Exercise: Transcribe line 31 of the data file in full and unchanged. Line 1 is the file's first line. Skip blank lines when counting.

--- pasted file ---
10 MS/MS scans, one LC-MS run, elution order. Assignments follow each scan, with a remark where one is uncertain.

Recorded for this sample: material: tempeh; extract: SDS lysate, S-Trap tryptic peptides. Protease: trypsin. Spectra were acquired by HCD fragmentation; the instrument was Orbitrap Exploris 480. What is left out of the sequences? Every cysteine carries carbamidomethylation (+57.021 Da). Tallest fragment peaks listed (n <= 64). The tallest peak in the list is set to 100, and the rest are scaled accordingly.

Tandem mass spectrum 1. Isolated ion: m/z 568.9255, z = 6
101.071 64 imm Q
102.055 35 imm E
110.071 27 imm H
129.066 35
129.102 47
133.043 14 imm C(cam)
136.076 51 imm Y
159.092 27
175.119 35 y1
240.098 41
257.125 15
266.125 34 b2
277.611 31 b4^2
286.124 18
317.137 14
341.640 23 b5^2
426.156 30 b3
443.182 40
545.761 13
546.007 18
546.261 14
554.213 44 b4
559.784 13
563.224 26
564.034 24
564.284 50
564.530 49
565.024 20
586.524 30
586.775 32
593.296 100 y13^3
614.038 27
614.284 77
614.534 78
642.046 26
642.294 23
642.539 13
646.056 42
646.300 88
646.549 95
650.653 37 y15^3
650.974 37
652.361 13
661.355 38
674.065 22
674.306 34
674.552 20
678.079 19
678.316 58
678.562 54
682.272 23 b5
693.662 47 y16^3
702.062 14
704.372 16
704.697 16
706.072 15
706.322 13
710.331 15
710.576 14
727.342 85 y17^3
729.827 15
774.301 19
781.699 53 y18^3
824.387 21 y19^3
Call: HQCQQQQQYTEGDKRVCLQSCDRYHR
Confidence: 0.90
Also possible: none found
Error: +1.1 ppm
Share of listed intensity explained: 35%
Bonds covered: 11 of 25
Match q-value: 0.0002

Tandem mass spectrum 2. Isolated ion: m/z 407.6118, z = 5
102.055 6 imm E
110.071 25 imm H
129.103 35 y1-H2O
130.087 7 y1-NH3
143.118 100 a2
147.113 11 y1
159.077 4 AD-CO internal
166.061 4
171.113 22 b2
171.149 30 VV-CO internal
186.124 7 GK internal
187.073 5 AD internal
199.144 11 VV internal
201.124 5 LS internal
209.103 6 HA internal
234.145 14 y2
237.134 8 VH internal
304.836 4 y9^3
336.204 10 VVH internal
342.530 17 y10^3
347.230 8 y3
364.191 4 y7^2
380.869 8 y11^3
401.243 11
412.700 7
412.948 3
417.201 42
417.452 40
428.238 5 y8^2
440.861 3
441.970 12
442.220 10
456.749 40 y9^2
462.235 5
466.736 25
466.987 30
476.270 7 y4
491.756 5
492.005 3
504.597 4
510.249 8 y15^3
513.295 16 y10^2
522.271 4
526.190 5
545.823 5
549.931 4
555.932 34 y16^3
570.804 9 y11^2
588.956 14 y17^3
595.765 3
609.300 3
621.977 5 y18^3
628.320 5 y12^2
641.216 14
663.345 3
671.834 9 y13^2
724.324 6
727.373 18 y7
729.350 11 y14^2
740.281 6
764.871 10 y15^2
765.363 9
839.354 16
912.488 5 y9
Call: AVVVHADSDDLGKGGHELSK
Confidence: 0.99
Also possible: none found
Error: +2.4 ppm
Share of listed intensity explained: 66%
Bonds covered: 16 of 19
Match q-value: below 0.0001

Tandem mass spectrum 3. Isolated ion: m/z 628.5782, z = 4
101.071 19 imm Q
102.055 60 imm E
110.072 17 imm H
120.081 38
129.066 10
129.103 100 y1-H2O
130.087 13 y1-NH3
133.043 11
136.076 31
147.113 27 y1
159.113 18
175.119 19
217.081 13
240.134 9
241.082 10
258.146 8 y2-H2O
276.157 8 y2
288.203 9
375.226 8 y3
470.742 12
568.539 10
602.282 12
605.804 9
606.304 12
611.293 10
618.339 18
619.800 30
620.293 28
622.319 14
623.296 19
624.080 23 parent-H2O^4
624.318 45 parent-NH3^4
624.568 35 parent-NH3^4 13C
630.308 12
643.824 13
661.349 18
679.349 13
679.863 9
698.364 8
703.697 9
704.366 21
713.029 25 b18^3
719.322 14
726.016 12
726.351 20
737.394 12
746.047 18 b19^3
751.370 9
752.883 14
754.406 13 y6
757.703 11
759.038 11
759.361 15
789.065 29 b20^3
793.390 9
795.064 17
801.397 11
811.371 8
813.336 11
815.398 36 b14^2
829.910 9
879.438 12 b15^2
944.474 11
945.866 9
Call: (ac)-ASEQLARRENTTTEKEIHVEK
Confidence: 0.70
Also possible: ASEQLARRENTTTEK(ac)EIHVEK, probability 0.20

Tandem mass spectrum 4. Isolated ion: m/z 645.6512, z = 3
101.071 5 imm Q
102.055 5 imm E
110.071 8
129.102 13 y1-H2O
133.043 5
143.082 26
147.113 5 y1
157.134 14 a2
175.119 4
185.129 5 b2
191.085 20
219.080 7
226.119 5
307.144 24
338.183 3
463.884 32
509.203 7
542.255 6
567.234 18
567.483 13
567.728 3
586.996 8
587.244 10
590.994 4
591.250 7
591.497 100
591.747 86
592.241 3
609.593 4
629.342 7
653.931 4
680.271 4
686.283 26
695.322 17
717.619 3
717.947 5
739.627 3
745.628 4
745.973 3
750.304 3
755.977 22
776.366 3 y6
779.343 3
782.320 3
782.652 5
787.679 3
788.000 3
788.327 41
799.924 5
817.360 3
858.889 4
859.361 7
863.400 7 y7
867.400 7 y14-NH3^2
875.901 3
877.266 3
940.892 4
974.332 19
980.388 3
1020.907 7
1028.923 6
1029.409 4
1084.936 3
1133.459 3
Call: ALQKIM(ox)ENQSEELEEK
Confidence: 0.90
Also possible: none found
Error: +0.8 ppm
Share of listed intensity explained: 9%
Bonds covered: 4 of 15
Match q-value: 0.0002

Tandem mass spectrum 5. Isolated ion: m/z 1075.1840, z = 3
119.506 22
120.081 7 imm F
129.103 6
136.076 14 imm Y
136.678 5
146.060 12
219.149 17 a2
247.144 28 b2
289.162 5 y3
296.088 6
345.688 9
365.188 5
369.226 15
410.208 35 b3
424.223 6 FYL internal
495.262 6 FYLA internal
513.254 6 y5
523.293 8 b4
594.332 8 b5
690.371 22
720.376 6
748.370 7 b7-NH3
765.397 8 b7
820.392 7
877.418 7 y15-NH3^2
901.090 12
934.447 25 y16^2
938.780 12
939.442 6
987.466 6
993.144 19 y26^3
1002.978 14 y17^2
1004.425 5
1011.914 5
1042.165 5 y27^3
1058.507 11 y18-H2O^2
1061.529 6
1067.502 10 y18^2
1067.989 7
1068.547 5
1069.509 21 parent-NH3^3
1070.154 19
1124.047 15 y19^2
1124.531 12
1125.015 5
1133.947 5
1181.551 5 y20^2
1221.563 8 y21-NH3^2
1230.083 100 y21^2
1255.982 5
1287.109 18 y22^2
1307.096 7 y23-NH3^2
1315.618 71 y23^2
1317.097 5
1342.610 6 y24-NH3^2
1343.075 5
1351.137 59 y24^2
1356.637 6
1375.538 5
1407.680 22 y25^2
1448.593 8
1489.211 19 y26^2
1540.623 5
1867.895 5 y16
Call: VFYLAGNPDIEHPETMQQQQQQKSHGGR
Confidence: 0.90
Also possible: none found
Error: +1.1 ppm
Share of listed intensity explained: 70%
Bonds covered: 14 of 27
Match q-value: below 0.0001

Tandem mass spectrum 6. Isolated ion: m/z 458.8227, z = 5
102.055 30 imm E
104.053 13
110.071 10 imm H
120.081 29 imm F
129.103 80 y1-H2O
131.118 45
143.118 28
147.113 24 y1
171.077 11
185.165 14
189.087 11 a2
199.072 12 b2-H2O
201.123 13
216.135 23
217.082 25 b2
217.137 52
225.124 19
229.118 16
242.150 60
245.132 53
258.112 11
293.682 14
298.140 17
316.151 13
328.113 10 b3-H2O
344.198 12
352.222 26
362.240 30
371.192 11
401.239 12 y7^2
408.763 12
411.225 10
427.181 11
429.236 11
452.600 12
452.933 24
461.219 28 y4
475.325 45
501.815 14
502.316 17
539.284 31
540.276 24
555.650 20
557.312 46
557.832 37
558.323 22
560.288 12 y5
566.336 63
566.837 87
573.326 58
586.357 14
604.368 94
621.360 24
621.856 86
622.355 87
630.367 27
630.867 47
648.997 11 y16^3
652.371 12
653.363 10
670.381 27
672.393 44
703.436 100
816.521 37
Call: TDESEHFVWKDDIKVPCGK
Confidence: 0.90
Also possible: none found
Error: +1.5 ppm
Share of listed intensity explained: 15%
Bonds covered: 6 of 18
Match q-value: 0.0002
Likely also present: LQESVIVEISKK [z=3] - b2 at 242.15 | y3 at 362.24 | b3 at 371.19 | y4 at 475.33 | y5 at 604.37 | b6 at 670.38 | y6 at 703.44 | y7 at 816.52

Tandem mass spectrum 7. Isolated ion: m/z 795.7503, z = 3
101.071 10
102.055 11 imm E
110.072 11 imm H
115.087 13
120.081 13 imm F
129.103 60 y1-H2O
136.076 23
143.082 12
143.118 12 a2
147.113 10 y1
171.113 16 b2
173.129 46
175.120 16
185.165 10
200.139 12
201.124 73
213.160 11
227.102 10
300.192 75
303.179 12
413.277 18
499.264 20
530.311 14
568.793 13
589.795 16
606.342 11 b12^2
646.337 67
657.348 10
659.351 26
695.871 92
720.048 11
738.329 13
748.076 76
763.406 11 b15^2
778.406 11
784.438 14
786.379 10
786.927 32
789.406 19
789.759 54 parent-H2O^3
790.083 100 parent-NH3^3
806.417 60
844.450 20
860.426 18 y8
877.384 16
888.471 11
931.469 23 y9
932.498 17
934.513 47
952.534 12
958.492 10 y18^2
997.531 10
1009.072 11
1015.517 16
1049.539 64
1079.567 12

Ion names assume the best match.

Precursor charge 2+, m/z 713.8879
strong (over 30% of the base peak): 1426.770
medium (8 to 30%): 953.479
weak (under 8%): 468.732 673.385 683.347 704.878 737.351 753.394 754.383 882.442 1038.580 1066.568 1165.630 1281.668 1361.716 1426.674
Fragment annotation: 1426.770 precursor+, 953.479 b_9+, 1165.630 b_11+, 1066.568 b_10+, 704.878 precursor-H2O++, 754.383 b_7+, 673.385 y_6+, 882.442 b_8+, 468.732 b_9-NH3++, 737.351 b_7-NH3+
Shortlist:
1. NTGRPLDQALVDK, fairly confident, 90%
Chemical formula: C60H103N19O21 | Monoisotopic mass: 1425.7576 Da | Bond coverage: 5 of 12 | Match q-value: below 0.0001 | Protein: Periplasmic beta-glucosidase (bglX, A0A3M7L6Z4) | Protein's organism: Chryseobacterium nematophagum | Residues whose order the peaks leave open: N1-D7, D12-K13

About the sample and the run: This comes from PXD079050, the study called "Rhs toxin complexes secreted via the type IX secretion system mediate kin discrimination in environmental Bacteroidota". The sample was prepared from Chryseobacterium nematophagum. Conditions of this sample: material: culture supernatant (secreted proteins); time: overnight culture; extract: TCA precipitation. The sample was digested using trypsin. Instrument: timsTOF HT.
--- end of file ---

565.024 20